Yellow Vests protests brought clashes and tear gas back to the streets of Paris, despite politicians’ calls for “unity” in the wake of the Notre Dame fire. For protesters, the response to the fire only showed more inequality.
Saturday’s protests mark the 23rd straight weekend of anti-government demonstrations, but the first since Notre Dame de Paris went up in flames on Monday. Officials were quick to criticize the protesters for returning to the streets so soon after the disaster.
“The rioters will be back tomorrow,” Interior Minister Christophe Castaner told reporters on Friday. “The rioters have visibly not been moved by what happened at Notre-Dame.”
For many of the protesters, grief over the destruction of the 800-year-old landmark has made way for anger. With smoke still rising from Notre Dame, a group of French tycoons and businessmen pledged €1 billion to the cathedral’s reconstruction, money that the Yellow Vests say could be better spent elsewhere.
“If they can give dozens of millions to rebuild Notre Dame, they should stop telling us there is no money to respond to the social emergency,” trade union leader Philippe Martinez told France 24.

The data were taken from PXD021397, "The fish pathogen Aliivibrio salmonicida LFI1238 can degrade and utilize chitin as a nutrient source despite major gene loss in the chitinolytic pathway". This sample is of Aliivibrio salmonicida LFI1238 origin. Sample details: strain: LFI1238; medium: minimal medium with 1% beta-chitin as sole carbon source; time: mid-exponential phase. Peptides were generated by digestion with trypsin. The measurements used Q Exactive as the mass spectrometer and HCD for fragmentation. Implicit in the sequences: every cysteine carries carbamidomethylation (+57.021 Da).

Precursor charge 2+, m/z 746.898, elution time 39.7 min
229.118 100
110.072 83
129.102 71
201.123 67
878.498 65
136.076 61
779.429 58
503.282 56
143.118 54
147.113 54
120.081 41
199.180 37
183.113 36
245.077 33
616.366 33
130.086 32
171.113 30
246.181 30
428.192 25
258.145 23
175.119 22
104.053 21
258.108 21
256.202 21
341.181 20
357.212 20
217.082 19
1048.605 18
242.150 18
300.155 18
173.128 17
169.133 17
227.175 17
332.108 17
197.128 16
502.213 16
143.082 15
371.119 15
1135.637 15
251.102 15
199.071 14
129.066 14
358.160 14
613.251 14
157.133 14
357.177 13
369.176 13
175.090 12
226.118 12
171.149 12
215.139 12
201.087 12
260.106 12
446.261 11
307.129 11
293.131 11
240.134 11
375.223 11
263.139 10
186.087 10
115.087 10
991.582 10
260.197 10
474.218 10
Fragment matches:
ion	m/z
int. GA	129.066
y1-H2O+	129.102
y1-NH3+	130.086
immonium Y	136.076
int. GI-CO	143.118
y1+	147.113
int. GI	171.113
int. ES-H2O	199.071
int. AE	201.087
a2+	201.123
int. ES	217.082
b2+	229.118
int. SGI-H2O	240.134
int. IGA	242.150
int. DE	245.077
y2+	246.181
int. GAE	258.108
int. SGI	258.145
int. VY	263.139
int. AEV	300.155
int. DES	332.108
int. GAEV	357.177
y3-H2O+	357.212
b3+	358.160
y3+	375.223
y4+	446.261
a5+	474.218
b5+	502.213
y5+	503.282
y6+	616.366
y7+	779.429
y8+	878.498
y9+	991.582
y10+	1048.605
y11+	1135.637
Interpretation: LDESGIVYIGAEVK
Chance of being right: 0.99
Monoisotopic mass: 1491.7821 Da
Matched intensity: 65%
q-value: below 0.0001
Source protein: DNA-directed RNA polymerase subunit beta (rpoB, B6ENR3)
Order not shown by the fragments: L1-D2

Saturday’s protests saw a return to scenes familiar since the Yellow Vests first mobilized in November to protest a fuel tax hike. Demonstrators in Paris’ Bastille district set barricades on fire and smashed vehicles, and police deployed tear gas to keep the crowds at bay.
Sporadic incidents of vandalism and looting were reported across the city, and some journalists even reported rioters throwing feces at police.
60,000 police officers were deployed across the country, and in Paris, a security perimeter was set up around Notre Dame. A planned march that would have passed the site was banned by police, and elsewhere, 137 protesters had been arrested by mid afternoon, police sources told Euronews.
Beginning as a show of anger against rising fuel costs in November, the Yellow Vests movement quickly evolved into a national demonstration of rage against falling living standards, income inequality, and the perceived elitism and pro-corporation policies of President Emmanuel Macron. Over 23 weeks of unrest, Macron has made several concessions to the protesters’ demands, but has thus far been unable to quell the rising dissent.
After Notre Dame caught fire on Monday, the president postponed a television address to the nation, during which he was expected to unveil a package of tax cuts and other economic reforms, another measure to calm the popular anger in France.
Macron's address will be held on Thursday.
(Photo Credit: Kiran Ridley/Getty Images)